Somewhere in between Ben Affleck’s Dunkin’ Donuts commercial and Meghan Trainor shilling for Pringles, Fox Nation ran an ad during this year’s Super Bowl.
It wasn’t the first time the streamer splashed out on television’s most expensive audience, and it had a different message than the last time, when a 2020 Super Bowl ad heralded a “new entertainment service from the good folks at Fox News.”
This year’s model spent twice as much time lingering on the marquee names users can now find on the service. They’re probably not the names most people would expect. Kevin Costner and Kelsey Grammer are miles from the Hannity/Ingraham primetime block already, but the bigger stretch is this: Ghostbusting vodka impresario Dan Aykroyd and Reagan-era SNL vets Jim Belushi, Kevin Nealon, and Jon Lovitz, all guzzling their way through A History of the World in Six Drinks early next year. What the hell is happening?
With its emphasis on pop culture figures of a certain age, Fox Nation seems to be actively courting the Kominsky Method crowd. This wasn’t always the case. When it launched in 2018, the service branded itself “Netflix for conservatives,” but relied on in-house talent for content like Steve Doocy’s cooking show, which Netflix wouldn’t touch with a 10-foot grilling spatula. The streamer’s more recent offerings, however—and the handful of Clint Eastwood flicks now on tap as well—wouldn’t look so out of place next to Bill Burr’s latest Netflix special.
But is the world ready for Fox Nation to go Boomer-mainstream? And is that what’s really going on here? To get a better look at the pivot in progress, I spent a week watching as much Fox Nation 2.0 as my brain could withstand, which ended up being roughly 15 hours.
The initial promise of Fox Nation—your favorite Fox News stars! possibly in a kitchen!—is still present when you scroll through the app. Ainsley’s Bible Study has stuck around, and so has The Dan Bongino Show and last night’s Tucker Carlson Tonight. The limitations of that promise drew a lot of snickering reviews, but unlike the doomed CNN+, Fox Nation survived and expanded its horizons. The shift began in the summer of 2021, when Fox CFO Steve Tomsic announced at a conference his intent to test out the streamer’s capacity for “a much broader portfolio of programming.” Shortly afterward, Fox Nation licensed those Eastwood movies and debuted Duck Family Treasure and Kelsey Grammer’s Historic Battles for America. By the end of 2022, the site had also unveiled two original films, both of which are about widowed mothers finding love again. According to Lachlan Murdoch’s February 2023 earnings statement, all this broadening has paid off in “accelerated subscriber growth” and Fox Nation’s “best quarter ever for engagement.”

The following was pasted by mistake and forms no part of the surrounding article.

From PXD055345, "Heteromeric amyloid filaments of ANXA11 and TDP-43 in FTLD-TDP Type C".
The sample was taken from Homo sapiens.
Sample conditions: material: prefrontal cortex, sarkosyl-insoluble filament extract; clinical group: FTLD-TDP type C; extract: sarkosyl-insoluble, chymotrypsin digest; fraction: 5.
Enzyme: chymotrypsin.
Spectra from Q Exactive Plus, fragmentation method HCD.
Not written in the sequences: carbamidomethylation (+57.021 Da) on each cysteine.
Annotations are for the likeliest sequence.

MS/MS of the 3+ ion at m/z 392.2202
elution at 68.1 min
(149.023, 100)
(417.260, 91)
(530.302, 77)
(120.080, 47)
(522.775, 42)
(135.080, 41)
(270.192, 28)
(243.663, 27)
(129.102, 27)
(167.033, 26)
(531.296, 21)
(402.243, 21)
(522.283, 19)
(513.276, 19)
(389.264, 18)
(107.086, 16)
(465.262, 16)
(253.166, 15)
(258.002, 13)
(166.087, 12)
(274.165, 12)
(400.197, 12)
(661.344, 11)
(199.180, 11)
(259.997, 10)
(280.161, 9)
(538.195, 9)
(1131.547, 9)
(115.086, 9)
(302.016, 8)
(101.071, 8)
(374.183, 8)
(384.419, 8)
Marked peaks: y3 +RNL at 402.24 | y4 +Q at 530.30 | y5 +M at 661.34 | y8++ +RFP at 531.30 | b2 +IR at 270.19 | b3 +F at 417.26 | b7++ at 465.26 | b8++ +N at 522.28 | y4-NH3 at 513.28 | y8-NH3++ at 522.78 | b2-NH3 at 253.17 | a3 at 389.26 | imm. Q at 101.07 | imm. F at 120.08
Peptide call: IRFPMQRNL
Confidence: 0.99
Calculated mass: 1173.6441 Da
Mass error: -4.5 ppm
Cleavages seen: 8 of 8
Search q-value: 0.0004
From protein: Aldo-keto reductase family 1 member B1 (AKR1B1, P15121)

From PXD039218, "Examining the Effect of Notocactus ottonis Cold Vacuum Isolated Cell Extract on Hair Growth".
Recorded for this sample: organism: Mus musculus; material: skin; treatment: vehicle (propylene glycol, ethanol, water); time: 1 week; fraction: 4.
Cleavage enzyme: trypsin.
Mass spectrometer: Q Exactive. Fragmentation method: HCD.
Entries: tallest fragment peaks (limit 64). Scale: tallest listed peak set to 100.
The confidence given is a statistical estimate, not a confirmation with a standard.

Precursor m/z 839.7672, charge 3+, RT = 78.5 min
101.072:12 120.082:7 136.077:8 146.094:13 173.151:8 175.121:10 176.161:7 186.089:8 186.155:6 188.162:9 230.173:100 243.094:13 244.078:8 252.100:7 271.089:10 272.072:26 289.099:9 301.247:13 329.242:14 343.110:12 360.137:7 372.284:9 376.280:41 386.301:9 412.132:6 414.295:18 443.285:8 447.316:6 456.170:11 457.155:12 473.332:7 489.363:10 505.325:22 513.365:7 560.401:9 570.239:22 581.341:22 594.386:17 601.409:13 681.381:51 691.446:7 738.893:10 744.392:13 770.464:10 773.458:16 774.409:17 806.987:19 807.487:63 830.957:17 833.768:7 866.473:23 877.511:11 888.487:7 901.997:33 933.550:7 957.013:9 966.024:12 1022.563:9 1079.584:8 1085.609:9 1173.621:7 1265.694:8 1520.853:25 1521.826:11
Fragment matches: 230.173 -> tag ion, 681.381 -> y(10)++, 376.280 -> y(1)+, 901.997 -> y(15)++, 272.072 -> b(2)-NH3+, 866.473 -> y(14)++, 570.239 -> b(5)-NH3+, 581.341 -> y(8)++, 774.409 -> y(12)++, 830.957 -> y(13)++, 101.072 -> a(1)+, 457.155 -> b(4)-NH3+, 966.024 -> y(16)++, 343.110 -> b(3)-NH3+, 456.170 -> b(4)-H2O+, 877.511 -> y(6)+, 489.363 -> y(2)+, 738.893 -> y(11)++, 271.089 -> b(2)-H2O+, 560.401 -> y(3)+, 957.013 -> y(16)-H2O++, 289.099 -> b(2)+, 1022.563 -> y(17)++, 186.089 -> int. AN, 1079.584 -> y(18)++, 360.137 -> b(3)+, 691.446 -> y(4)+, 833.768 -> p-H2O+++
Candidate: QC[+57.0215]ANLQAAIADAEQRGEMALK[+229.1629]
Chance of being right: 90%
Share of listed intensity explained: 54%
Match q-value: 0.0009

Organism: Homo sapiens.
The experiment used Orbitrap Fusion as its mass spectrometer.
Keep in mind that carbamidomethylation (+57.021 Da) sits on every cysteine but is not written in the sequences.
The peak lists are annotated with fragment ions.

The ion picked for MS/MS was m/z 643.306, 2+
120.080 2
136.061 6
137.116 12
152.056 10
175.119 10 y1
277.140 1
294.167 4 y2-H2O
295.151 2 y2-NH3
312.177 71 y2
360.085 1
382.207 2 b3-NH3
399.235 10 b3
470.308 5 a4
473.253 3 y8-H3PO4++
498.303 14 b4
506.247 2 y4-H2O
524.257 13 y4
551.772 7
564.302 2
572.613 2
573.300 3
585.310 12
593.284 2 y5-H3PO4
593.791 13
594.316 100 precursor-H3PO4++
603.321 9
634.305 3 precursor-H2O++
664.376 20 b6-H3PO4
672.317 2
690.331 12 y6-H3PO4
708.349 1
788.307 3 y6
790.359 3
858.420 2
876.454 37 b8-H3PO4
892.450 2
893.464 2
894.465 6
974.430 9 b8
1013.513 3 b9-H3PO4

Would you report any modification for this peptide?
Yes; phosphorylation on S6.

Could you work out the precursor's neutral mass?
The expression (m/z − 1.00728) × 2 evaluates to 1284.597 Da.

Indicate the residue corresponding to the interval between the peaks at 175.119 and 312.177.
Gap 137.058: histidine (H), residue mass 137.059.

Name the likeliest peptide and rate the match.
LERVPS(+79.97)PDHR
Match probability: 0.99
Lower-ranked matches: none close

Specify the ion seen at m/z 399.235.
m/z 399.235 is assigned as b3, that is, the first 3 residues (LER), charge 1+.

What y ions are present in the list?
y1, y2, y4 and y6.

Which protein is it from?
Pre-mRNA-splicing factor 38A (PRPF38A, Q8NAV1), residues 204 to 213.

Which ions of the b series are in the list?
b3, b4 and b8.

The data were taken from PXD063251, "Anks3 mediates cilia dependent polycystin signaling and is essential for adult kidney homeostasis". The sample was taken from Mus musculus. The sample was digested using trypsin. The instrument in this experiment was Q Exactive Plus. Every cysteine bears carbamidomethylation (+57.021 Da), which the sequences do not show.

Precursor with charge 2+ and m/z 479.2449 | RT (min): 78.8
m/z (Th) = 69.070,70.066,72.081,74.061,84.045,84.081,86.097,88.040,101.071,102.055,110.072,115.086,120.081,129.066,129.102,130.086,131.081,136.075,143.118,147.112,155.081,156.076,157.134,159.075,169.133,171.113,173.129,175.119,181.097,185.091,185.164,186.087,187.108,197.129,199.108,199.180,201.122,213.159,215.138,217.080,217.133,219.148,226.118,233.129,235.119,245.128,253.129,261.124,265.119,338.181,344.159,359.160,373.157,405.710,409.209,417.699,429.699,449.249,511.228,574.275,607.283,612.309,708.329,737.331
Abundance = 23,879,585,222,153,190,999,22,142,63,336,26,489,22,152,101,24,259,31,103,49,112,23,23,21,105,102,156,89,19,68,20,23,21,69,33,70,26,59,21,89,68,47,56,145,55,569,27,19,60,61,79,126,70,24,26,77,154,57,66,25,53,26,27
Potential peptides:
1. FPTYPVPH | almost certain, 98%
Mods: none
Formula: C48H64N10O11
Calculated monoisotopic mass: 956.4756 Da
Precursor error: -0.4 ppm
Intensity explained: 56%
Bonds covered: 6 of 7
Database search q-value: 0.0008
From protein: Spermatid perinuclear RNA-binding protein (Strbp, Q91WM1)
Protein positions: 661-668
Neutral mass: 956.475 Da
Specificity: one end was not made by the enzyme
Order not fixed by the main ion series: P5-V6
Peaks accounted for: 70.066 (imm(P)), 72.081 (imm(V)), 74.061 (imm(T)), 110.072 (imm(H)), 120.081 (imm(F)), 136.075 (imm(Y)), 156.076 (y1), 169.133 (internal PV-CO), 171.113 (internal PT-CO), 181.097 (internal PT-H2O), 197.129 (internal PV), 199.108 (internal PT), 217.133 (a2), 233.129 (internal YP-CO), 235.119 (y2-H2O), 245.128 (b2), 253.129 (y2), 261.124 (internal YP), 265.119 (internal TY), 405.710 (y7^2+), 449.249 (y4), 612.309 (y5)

One of the main drivers of this growth, and the first Fox Nation show I watch, is Yellowstone One-Fifty with Kevin Costner, which came out last November. Piggybacking off the staggering success of the Yellowstone cinematic universe, Fox Nation managed to entice the flagship show’s star to lead an unrelated but identically titled series of its own. Unlike that other show, Yellowstone One-Fifty has nothing to do with ranch-intrigue on the American frontier. Instead, it’s a 150th anniversary celebration of Yellowstone National Park; a bait-and-switch masterstroke so brazen it’s impossible to get mad about.
In his Patagonia hiking vest, the star of Bull Durham traverses Yellowstone while recounting the geological expedition that spurred congress to designate it the world’s first national park. It’s a well-shot walking history tour, intercut with extensive nature-doc footage of some of the territory’s animal inhabitants, such as bison and wolves. Both aspects of the show have legit compelling moments. The only indication that this is even a Fox Nation production is the extent to which Costner paints Big Government as the villain of the story, despite Big Government ultimately agreeing to protect the park within nine months of that geological expedition.
“Only when the ideology is briefly set aside… does this entertainment service even seem like it’s trying to entertain. Most of the other programming instead appears intended to keep viewers entrenched in a state of perpetual culture-war outrage.”
A pair of other recent Fox Nation shows each resembles a different half of Yellowstone One-Fifty. Kelsey Grammer’s Historic Battles finds the host recounting tales from America’s past, while A Year on Planet Earth is 100% a nature documentary. Both shows are about as relatively apolitical as Costner’s. Anyone combing through the fine print of Frasier Crane’s take on the Battle of Little Bighorn is bound to find some questionable framing, but to this history layman it sounded rather straightforward. Despite the LARPing-level production values of its battle reenactments, Grammer’s show is pure catnip for military dads. As for A Year on Planet Earth, aside from a conspicuous dearth of climate doom-casting, it could easily air on PBS.
Judging by these shows, many Never Trumpers and even some enthusiastic Biden voters might buy what Fox Nation 2.0 is selling, especially if they enjoy the antics of the Duck Family. It’s unclear whether they’d also be into Roseanne Barr’s just-released special—a collection of unpolished, unhinged rants designed to elicit clapter. (A joke-free mention of the open-carry law in Houston gets an applause break, for instance.) The best part is Barr’s account of Fox Nation approaching her about doing this very special. “They said, ‘no racism, sexism, transphobia, homophobia or antisemitism,’” she recalls, “And I said, ‘Well there goes my whole fucking act.’” If it really happened, it goes against in-house style guidelines around the concept of free speech; where having to watch what you say in any way is meant to be an Orwellian nightmare. If it didn’t happen, well, it’s a pretty good joke.